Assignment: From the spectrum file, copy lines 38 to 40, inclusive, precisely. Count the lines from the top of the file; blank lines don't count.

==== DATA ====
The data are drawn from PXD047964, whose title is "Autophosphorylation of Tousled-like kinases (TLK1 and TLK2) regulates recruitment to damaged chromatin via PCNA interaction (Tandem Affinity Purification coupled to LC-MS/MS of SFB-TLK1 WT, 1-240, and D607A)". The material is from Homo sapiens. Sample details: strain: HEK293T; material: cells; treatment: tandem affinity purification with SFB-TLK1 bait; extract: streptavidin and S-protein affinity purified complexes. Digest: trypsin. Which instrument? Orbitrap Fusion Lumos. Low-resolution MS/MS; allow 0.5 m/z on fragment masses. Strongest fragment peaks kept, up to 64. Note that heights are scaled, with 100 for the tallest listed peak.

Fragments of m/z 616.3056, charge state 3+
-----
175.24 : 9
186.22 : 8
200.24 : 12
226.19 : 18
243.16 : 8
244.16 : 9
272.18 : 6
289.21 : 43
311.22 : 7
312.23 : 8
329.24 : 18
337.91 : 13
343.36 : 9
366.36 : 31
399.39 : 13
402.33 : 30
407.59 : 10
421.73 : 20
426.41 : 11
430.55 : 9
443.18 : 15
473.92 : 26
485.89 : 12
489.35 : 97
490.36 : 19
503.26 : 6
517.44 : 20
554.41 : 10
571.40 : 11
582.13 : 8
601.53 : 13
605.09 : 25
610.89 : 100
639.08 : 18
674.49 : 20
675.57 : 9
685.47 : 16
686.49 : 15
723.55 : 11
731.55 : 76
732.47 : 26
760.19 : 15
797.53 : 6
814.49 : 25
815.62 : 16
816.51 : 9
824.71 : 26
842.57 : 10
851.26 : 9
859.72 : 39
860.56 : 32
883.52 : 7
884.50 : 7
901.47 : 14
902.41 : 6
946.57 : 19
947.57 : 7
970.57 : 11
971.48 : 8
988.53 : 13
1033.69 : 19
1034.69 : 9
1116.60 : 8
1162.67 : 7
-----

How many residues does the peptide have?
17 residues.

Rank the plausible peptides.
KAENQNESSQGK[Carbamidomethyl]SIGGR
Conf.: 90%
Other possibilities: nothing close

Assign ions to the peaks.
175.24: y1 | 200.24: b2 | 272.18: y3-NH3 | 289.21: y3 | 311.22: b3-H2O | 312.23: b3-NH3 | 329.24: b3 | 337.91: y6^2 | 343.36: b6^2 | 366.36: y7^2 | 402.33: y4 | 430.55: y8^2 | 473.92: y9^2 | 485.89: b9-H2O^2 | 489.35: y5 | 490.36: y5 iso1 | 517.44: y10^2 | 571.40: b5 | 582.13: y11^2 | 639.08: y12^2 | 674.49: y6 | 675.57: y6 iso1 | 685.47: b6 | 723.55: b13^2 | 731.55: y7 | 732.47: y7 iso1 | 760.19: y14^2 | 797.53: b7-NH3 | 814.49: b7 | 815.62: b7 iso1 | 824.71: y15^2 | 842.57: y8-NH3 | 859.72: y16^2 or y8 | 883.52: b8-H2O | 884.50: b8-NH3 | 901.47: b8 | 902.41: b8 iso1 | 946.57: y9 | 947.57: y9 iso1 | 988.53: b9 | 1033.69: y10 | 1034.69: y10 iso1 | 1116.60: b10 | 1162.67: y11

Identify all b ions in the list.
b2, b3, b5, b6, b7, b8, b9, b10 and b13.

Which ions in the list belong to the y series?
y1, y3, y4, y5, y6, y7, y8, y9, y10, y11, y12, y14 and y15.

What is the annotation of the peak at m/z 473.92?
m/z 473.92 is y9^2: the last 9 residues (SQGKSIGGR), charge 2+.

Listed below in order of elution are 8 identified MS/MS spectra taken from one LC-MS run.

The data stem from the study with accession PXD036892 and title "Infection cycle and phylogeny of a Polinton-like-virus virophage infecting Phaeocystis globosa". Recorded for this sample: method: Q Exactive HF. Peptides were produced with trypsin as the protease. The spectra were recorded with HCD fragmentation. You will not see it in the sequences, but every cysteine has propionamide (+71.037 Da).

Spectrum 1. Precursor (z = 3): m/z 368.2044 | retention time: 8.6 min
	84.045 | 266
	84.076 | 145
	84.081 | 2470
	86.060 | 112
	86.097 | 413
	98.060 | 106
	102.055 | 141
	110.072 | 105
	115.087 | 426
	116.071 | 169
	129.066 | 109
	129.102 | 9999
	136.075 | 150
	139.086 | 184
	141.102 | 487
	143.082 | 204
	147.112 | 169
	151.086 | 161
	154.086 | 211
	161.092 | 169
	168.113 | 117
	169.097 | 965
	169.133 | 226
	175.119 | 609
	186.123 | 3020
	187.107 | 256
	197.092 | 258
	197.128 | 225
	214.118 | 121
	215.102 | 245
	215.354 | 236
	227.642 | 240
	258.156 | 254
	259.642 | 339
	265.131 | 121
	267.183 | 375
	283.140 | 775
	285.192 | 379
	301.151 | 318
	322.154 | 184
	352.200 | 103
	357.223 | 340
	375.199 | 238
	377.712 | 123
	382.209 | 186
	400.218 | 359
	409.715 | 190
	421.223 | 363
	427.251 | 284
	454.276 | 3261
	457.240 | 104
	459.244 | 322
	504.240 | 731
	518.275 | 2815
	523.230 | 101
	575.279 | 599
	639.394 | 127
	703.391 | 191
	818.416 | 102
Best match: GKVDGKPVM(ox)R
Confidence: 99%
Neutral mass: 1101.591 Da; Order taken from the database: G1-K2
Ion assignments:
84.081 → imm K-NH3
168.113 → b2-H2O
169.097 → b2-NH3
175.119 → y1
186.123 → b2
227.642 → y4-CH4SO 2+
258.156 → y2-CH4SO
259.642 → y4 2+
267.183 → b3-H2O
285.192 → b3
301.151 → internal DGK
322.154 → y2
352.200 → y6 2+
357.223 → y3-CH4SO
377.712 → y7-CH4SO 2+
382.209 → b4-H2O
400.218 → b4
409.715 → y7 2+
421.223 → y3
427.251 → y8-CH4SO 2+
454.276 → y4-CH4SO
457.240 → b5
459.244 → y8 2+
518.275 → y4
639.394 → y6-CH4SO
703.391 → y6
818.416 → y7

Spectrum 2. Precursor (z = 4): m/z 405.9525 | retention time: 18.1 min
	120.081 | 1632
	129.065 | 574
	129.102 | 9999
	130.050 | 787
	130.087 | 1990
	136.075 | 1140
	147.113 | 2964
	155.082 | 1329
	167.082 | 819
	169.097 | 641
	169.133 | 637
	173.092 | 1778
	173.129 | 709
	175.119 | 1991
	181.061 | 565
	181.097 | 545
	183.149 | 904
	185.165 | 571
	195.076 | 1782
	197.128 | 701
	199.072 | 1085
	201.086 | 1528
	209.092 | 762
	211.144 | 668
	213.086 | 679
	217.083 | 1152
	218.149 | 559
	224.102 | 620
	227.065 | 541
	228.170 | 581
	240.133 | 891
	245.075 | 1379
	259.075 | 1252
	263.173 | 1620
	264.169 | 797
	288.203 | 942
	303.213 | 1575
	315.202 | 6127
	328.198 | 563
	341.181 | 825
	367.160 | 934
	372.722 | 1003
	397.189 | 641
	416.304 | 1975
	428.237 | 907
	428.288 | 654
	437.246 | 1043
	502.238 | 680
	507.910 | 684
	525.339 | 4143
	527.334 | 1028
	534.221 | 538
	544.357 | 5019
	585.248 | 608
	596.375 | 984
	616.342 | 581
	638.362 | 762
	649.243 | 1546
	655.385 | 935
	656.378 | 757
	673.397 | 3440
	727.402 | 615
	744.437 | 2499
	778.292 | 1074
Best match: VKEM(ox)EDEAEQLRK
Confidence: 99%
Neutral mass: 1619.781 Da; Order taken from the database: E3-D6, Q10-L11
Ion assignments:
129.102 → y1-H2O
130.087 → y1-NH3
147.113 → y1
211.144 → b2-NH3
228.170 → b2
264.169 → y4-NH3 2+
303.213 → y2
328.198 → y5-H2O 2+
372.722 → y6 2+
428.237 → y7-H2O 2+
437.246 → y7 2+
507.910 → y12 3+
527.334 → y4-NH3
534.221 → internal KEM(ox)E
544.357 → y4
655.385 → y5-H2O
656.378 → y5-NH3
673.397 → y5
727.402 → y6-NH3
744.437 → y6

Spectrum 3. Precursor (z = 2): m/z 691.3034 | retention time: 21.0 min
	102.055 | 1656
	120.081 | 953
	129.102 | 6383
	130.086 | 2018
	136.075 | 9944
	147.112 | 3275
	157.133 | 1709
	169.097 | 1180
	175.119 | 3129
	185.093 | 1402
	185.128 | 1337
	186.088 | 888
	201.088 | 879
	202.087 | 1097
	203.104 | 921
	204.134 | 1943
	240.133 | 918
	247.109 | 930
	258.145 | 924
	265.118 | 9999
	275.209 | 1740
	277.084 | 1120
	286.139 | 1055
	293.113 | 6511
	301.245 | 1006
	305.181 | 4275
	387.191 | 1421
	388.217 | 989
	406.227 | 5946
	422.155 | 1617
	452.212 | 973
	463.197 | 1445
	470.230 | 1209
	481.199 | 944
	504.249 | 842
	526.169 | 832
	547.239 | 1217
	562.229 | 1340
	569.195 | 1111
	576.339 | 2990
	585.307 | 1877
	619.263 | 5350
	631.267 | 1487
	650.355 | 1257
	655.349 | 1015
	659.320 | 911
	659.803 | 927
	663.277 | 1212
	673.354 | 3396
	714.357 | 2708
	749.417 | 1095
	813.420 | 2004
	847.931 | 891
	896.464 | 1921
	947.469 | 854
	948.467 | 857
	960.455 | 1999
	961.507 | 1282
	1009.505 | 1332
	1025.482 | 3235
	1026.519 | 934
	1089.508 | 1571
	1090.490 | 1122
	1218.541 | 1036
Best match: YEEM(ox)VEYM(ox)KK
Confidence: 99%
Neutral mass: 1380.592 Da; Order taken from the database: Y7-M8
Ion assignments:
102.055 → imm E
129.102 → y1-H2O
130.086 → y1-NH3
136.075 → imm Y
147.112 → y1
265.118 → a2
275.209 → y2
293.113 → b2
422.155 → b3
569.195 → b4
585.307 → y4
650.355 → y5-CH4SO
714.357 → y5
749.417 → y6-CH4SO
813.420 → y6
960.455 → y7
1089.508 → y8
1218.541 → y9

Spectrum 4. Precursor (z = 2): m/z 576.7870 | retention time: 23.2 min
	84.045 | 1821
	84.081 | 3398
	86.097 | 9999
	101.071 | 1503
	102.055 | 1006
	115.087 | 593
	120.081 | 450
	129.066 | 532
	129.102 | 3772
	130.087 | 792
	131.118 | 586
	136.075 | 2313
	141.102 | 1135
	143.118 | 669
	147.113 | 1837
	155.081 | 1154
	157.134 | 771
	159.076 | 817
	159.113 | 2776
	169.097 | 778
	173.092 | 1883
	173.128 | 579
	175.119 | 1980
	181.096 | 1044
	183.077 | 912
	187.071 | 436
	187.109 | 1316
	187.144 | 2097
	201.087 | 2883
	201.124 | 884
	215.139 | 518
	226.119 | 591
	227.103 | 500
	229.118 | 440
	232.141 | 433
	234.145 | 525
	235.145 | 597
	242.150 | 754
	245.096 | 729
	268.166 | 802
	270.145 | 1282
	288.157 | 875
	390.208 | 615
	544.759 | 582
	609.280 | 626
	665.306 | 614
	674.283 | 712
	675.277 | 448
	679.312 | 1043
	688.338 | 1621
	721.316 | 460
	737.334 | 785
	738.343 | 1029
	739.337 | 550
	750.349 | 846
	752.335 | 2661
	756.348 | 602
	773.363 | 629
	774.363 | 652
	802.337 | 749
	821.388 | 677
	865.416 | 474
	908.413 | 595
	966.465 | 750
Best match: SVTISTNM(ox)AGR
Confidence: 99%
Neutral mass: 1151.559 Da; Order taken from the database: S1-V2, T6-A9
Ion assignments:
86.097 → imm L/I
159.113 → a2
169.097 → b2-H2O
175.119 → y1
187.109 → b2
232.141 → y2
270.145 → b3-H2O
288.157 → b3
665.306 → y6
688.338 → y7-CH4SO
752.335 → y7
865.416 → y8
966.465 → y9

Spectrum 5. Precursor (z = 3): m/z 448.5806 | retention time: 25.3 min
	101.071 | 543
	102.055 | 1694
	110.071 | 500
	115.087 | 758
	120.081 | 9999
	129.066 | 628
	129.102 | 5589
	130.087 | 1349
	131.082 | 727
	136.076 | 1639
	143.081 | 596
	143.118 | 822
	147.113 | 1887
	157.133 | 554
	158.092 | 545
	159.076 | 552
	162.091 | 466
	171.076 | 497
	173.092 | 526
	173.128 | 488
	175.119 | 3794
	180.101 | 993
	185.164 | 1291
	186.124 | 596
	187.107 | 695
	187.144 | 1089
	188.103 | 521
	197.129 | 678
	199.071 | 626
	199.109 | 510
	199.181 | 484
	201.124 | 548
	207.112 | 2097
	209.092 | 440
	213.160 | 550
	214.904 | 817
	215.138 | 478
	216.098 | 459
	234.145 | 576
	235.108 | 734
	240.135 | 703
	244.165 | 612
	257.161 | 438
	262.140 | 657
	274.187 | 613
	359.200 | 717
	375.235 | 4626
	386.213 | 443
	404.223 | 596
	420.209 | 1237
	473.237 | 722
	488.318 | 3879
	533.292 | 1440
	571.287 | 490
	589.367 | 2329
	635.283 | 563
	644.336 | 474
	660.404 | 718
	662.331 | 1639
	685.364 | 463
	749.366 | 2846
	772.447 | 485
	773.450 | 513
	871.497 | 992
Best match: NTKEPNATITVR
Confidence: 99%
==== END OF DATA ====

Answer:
674.49 : 20
675.57 : 9
685.47 : 16